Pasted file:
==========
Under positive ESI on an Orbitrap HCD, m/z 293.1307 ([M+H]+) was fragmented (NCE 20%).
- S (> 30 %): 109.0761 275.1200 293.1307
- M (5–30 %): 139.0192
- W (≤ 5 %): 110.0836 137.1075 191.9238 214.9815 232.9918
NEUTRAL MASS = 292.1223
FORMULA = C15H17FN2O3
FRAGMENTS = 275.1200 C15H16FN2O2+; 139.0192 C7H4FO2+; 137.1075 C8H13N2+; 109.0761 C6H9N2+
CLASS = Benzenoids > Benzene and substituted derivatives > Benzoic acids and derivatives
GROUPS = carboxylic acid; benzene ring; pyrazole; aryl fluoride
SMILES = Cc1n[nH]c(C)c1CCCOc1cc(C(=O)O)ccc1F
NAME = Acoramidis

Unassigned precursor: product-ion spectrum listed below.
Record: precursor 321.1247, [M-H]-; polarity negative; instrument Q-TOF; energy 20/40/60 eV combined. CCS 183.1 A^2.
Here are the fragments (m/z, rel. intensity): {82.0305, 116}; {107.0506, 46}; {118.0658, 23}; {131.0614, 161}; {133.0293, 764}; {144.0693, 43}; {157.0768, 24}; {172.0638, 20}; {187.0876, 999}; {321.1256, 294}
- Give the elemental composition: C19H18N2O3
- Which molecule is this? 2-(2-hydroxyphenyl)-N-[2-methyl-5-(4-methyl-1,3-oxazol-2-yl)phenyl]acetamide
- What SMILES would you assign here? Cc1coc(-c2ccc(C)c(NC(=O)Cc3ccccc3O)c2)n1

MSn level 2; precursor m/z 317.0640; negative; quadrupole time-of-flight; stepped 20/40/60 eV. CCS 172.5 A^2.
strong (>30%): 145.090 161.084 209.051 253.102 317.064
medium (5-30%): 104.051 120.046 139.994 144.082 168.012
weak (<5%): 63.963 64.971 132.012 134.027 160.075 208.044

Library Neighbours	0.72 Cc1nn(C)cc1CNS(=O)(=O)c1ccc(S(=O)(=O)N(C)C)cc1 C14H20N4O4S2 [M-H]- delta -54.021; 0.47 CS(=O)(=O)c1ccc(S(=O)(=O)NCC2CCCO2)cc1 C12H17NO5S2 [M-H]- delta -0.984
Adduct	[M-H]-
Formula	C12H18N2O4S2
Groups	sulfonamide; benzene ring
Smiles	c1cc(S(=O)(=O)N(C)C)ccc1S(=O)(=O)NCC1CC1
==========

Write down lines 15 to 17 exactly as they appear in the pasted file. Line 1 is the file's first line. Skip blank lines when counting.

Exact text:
- Give the elemental composition: C19H18N2O3
- Which molecule is this? 2-(2-hydroxyphenyl)-N-[2-methyl-5-(4-methyl-1,3-oxazol-2-yl)phenyl]acetamide
- What SMILES would you assign here? Cc1coc(-c2ccc(C)c(NC(=O)Cc3ccccc3O)c2)n1